Should we as an industry be happy with our technological achievements and the current standards and quality of grain and feed processing? Or would that express complacency on our part? If the latter, what areas should industry be focused on in order to deliver safer more affordable food, particularly in developing countries?

Innovation for a better world is our vision. Buhler is especially committed to provide solutions adapted specifically to developing countries. We are also very proud to contribute to enhance the standards and quality achieved in many food and feed processes, but it is not enough, food safety for example is one extensive focus in the industry, every year our R&D bring new solutions contributing in making our life better.

What do you believe is the next step in the Milling Industry, where do you see the Industry heading and how will Buhler have a hand in effecting this progression?

On the one hand the European mill industry has over capacity, the standard flour is not very profitable and some plant requires modernisation on the other hand, our customers are extraordinarily creative in offering new flour solutions to the markets, looking for new niches and becoming more productive by reducing their operational costs with more energy efficient plants and using less labour. Buhler is constantly supporting in providing smart future solutions for our customers profitability. We have seen growth in the competitive European market in the last year, and we wholeheartedly thank our customers for their determination in improving their processes.

PEOPLE THE INDUSTRY FACES Rhiannon White joins us as the new Managing Editor of Milling and Grain magazine


hiannon White joins us as the new Managing Editor of Milling and Grain magazine, having recently graduated with a bachelor’s degree in English Language and Literature from the University of Nottingham, England. “I am delighted to be joining the publishing team here at Perendale and am excited to expand upon my knowledge of the ever-innovative, ever-advancing and ever-important industry that is responsible for feeding our world.

Similarly, I am looking forward to getting to know the hard-working and passionate people who continuously strive towards improving all aspects of the industry from technological to marketing to Rhiannon White charitable efforts. With a population expected to reach 9.5 billion by 2050, now more than ever before, it is crucial to provide a platform for the projects and discussions that are taking place and shaping our industry. Therefore, I hope to bring our readers in-depth insights into the latest global advancements within the industry and to promote the significance of such work within society at large.”

Rafael Cabrera joins leader in antibiotic replacements


W Nutrition USA, a leader in antibiotic growth promotion replacements, has named Rafael Cabrera, Ph.D., as executive vice president. To further accelerate the company’s growth, Cabrera will oversee the company’s sales and technical teams.

Cabrera is a senior technical and sales executive with more than 25 years of experience in animal nutrition and strategic business development, focused on value-added technologies to enhance the profitability of livestock and poultry producers. He holds a Ph.D. in animal nutrition from North Carolina State University.

Rafael Cabrera

Prior to joining EW, Cabrera was director of the swine business unit at Huvepharma.

Nutriad strengthens digestive performance team


utriad, Belgium based multinational feed additives producer, has appointed Daniel Fernando Ramírez as Business Development Manager Digestive Performance.

The digestive performance platform focuses on the digestive system as the key towards healthy and performing animals. Mr. Ramírez received degrees in veterinary medicine and animal production at the UAM and UNAM universities in Mexico, and completed an MBA at the Porto Business School in Portugal.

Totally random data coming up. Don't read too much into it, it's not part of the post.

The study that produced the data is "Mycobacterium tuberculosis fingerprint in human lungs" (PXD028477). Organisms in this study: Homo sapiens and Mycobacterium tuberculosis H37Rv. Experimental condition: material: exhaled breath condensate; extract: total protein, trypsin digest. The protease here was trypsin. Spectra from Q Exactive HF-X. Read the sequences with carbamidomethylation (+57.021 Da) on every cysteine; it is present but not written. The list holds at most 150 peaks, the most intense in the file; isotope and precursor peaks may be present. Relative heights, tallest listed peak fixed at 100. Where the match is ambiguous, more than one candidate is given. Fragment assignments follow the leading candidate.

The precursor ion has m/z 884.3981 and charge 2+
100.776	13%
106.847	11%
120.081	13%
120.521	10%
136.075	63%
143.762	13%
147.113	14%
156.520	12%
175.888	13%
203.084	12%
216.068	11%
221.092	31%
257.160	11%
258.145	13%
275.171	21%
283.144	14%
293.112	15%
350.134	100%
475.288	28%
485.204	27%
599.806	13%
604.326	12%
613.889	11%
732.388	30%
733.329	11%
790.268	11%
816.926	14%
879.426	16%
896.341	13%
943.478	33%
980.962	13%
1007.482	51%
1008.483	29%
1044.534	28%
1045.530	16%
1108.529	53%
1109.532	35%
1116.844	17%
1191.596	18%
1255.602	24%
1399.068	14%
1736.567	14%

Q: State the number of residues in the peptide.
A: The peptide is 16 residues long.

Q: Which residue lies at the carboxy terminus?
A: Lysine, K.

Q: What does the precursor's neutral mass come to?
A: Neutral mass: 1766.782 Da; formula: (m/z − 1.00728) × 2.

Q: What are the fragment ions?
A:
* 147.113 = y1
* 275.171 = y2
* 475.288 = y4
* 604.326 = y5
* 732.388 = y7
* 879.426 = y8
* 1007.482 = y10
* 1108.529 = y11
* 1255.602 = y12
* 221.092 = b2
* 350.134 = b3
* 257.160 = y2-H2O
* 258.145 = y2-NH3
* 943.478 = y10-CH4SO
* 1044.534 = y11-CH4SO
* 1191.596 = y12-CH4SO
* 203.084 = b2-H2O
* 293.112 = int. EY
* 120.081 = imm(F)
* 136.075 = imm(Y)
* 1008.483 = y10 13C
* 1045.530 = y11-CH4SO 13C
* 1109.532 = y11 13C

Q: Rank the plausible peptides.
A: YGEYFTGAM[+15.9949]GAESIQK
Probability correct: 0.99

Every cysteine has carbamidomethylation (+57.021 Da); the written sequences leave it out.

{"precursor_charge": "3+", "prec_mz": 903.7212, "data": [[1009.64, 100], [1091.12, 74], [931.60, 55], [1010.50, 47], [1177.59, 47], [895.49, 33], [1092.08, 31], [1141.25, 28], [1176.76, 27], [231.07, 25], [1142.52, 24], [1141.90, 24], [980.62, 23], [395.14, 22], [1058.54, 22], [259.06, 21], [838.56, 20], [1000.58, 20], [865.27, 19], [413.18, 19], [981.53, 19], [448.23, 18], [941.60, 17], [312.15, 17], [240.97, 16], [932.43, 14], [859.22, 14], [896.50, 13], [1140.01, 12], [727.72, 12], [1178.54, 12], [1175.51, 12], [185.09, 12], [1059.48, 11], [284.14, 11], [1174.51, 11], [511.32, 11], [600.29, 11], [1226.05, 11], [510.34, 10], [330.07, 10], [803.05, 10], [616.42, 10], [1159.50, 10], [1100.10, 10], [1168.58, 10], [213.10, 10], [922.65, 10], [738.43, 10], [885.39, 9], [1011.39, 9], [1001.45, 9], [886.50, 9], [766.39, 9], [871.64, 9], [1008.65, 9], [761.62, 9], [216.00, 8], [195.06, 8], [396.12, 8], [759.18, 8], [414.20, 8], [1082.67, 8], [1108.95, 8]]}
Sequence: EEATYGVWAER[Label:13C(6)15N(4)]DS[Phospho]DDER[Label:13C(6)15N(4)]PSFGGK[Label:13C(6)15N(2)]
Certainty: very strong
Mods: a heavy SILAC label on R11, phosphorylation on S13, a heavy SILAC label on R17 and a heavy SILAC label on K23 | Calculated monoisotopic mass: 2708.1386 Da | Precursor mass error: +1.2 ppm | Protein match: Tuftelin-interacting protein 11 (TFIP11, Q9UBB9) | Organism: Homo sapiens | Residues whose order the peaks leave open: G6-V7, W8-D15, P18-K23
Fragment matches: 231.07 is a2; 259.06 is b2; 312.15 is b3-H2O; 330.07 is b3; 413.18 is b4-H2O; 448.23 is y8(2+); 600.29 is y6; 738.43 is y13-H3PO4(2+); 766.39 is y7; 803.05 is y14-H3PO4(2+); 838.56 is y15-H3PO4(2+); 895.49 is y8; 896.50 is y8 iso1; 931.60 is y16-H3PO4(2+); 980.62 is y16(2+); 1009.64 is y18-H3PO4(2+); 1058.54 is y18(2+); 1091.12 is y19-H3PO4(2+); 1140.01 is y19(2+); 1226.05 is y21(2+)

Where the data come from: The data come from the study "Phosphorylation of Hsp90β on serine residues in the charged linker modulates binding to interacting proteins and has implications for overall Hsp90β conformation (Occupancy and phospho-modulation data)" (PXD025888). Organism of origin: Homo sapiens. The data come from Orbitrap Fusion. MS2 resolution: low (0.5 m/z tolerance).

Daniel Fernando He has several years of experience as veterinary expert in research programs and as a senior commercial Ramírez manager in the feed industry. He will team up with Tim Goossens, to support Nutriad’s Digestive Performance portfolio.

Pas Reform appoints new representative for China


s part of its international expansion programme, Pas Reform has appointed Mr. Tan Kee Chai (KC Tan) of Tianjin Original Livestock Equipment Co. Ltd, to represent its interests in China’s dynamic and rapidly growing poultry sector.

Mr Tan, who has a BSc degree in Animal Husbandry, was educated in Malaysia and subsequently worked for European equipment companies in Taiwan, before forming his own company in China in 2005.

Tan Kee Chai

With a population of 1.35 billion, China’s poultry sector is experiencing rapid growth and Tan believes there is a burgeoning market for Pas Reform’s Smart hatchery technologies. “Pas Reform’s clear commitment to China’s poultry sector has made a very positive impact”, he says, “I believe there is a genuine opportunity to develop significant market share here.”

Emily Zhou joins the Delacon R&D team


gronomist Dr Emily Zhou (31) joins the Delacon team as R&D Manager Poultry & Immunology. She will support the team of Dr Andreas Mueller, Head of R&D, at the headquarters of Delacon Biotechnik GmbH in Steyregg.

Emily Zhou

Zhou was born in 1985 in Chengdu, province Sichuan, China. She received a bachelor’s degree in Animal Sciences from the Sichuan Agricultural University and a master’s degree in Animal Nutrition from the Chinese Academy of Agricultural Sciences.

Moreover, Dr Zhou holds a PhD degree in Agricultural Sciences from the Justus-Liebig University in Gießen, Germany.

108 | October 2016 - Milling and Grain

Bühler - leading in mycotoxin reduction since the early 1980s. Using the latest innovations including custom-built inspection systems, flexible broadband LED lighting and revolutionary InGaAs technology, our SORTEX sorters are designed to detect and remove the most challenging mycotoxins including aflatoxin, DON, ZEA, OTA and ergot alkaloids - helping grain processors meet legal maximum levels, worldwide.

Interested to know more?

The Bühler SORTEX® grain sorting portfolio. Pioneering mycotoxin reduction.

Innovations for a better world.

OCT 2016 - Milling and Grain magazine